4. Exporters’ Retention Quota:
  1. Commercial Remittance:

For the following commercial purposes, outward remittances are permitted:

  1. Opening of branches or subsidiary companies abroad:
  2. Remittance by shipping companies, Airlines & Courier Service:
  3. Remittance of Royalty and Technical Fees:
  4. Remittance on account of Training & Consultancy:
  5. Remittance of Profits of Foreign Firms/Branches:
  6. Remittance of Dividend:
  7. Subscriptions to Foreign Media Services:
  8. Costs/Fees for Reuters Monitors:
  9. Advertisement of Bangladeshi Products in mass media abroad:
  10. Bank Changes:


The term inward remittance includes not only the purchase of foreign currencies y TT, MT, Draft etc., but also purchase of TC.

Utmost care to be taken wile purchasing notes, TC, DD and similar instruments for protecting the Bank from probable loss as well as safety of the bank officials concerned.

Conclusion and Recommendations


 In view of the facts, the following recommendations are made to the respective concerned for the consideration and implementation.

► The bank should have standardized system of measuring customer satisfaction.

► Need for integrity of the officials within reasonable limits.

► The officials should have a through knowledge of the product.

► The officials should be trained up for their efficiency.

► Reasonable interest rate for all kinds of loan.

► Increasing number of staffs and cash terminals.

► Officials should be more cooperative with the clients.

► Officials should be trained up for self-management.

► Customized new financial product development.

► Officials should be faster during transaction.

► Bank can accept new ideas from the customers for regarding improvement the quality of their service.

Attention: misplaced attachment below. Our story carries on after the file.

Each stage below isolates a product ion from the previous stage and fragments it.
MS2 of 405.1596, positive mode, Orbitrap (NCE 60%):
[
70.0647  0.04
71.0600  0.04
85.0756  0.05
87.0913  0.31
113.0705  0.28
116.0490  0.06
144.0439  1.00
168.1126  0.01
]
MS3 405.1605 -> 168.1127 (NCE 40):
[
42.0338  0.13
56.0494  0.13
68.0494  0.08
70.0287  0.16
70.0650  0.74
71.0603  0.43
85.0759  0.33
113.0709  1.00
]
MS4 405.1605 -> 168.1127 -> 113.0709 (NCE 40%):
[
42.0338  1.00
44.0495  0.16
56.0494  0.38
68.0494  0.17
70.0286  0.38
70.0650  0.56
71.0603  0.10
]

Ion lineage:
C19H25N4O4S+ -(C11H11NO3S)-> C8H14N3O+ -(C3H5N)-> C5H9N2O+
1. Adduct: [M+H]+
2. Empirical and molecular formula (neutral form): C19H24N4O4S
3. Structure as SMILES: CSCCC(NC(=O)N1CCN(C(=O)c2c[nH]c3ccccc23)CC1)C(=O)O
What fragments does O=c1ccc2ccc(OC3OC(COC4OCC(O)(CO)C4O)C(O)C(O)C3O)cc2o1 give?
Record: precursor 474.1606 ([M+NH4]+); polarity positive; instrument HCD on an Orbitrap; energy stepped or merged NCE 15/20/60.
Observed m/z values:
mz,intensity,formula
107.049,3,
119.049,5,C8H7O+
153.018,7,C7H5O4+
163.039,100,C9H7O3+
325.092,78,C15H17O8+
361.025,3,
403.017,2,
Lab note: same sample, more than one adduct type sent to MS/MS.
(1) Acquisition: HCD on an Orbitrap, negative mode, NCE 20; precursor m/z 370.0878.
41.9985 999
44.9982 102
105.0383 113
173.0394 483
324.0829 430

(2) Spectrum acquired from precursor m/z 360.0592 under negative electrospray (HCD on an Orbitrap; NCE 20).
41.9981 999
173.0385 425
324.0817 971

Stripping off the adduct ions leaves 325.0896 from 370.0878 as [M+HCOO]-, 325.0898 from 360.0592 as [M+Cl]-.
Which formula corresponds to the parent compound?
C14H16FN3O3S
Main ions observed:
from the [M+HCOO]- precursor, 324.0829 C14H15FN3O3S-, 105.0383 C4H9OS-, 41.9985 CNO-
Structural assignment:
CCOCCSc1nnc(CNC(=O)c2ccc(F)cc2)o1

►They need to maintain an upgraded guideline for the employees to avoid any kind of confusion.

►They should enhance their savings facilities by introducing many other saving schemes, because customers really look for various savings programs.

►Special increment should be given to middle and junior level managers and executives also to increase their motivation level.


From the beginning of greater change in the world economic structure, banking activities has becoming an important thing. Now a day the idea of banking is also developed and a huge number of private commercial banks are just on waiting for business. So it is  a matter of think that how to establish an idea with different techniques, In Bangladesh, Commercial banks are playing vital role in the development of our economy and financial system. Standard Charted Bank Limited has a strong position in the today’s competitive market. The JBL, Malibagh Branch, Dhaka also contributing a better proportion of profit in JBL’s total earning. Total analysis of the bank has the greater opportunity to do better in the future.

Day by day JBL’s area of service is increased all over the country through setting up new branches at new places. The reliability of the customer on JBL‘s increasing day by day for its better services. But they may introduce online and ATM services comparing with other commercial bank to improve their services and to make efficient and easy customer services. They also may follow the given recommendations in order to improve day by day. Jamuna Bank Limited may contribute a vital role in the socio-economic prospective and in the development of our economy.

The JBL has been trying to operate its business successfully in Bangladesh since 1999. JBL has already developed an image of goodwill among its clientele by offering its excellent services. This success has resulted from dedication, commitment and dynamic

Leadership of its management over the periods. During the short span of time of its operation, the bank bas successfully grabbed a position as a progressive and dynamic financial institution in the country. If the bank goes this way. It is expected that in the near future JBL may become one of the top performers in the banking sector.

Here I observed its deposit figure is strong. The bank should take necessary action for maintaining .JBL has been able to maintain its recovery position in sector wise credit financing is up to the satisfactory level. At last it should give more emphasis in this sector to acquire more profit.


1.Annual Report of Jamuna Bank Limited, 2005, 2006,2007

2.  Chowdhury, L.R; A Textbook on Foreign Exchange, Fair Corporation,139, Azimpur, Dhaka, 1205

3.   Foreign Exchange Manual, Jamuna Bank Limited., 1st November,2009

4.   Collyer Gary, ICC Uniform Customs And Practice For Documentary Credits ,3rdEdition, International Chamber Of Commerce, ICC Publication No.600

5.  Bangladesh Bank Foreign Exchange Guidelines, Volume-1


Jamuna Bank Limited